April is National Child Abuse Prevention Month, and for those of us working with children and families every day, this reminds us that the concept of child abuse is much broader than we may think. It encompasses a wide range of actions (or absence of actions) that may result in impairment of a child’s physical, mental or emotional health.
It’s not just abuse we should all be concerned about — it’s also learning the best actions to take in raising a child.
Research has demonstrated that by the age of 3, 80 percent of a child’s brain is developed. That increases to 90 percent by the age of 5. By age 6, we expect children to have the necessary cognitive, language, motor, social and emotional skills necessary to enter kindergarten ready to learn. It’s one of the most critical rites of passage anyone ever faces. A child’s prospects for a successful educational experience and ultimately reaching adulthood self-sufficient depend on this one moment in time. Poverty will magnify the challenges parents face in raising their children, but young children’s developmental opportunities and concerns confront families regardless of family income and education.
A critical part of development for infants and toddlers depends on the caring interaction with their primary caregivers. Working parents know this. What’s important is that they find the right caregiver — someone who will spend time interacting with their children each day, rather than settling for what is, in essence, custodial care. After the age of 3, children’s needs expand beyond one-on-one interaction to include learning to play and interact with others — a need that’s particularly important up to the age of 5. Once we understand the importance of supporting a child’s early development, several things become clear:
♦ It’s a process that begins with prenatal care.
♦ It includes having a positive birth experience with adequate family support.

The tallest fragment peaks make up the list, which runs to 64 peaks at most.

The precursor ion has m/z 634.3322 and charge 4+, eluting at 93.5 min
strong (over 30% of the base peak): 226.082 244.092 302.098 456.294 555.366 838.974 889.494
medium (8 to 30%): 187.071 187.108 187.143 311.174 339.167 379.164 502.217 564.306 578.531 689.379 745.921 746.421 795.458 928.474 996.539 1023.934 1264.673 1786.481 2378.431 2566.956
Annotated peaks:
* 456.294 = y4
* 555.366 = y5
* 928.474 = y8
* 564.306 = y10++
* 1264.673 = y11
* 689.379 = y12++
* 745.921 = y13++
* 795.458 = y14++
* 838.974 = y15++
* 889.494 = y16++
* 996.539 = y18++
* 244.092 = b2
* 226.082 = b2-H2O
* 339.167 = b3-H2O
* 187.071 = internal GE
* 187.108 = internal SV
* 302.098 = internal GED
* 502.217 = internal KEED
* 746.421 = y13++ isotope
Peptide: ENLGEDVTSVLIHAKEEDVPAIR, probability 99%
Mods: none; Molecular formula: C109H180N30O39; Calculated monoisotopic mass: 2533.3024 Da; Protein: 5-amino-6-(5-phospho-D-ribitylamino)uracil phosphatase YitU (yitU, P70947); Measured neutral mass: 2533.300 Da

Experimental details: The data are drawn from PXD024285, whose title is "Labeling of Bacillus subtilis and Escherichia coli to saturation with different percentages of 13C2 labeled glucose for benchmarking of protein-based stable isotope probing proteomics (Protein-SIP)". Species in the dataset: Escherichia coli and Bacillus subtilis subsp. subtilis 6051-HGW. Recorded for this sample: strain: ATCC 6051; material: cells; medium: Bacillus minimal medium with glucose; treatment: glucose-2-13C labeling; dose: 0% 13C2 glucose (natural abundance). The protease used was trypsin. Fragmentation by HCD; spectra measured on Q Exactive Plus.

♦ During the child’s first years, accessing child health and family resources can launch the family toward the goal of school readiness.
There are many ways for families of all income levels to find socialization and peer-learning opportunities with other parents, and there are many information sources online as well. The key is to understand children’s tasks at each developmental phase, and then offer them the opportunities to master those tasks.
I want to emphasize that factors like neglect, inattention, family conflict, poor nutrition and lack of proper developmental activities can create a pattern of lost opportunities that will have a marked and lasting influence on a child’s future.
When it comes to child development, children won’t wait. They can’t. There are no “do-overs” for these early years. The child is learning either way — either in a happy, interactive manner, or in an anxious, fearful or detached one. Their alternatives are utilized opportunities, missed opportunities or bad opportunities. Let’s make sure every child gets the best opportunities. In the long run, it not only creates a happier, healthier child, but also a stronger and more productive community. We all have a stake in this.
Brian McEwen, Ph.D., is executive director of Champions for Children, a not-for-profit organization that builds stronger families in the Tampa Bay region through its child abuse prevention and family education programs.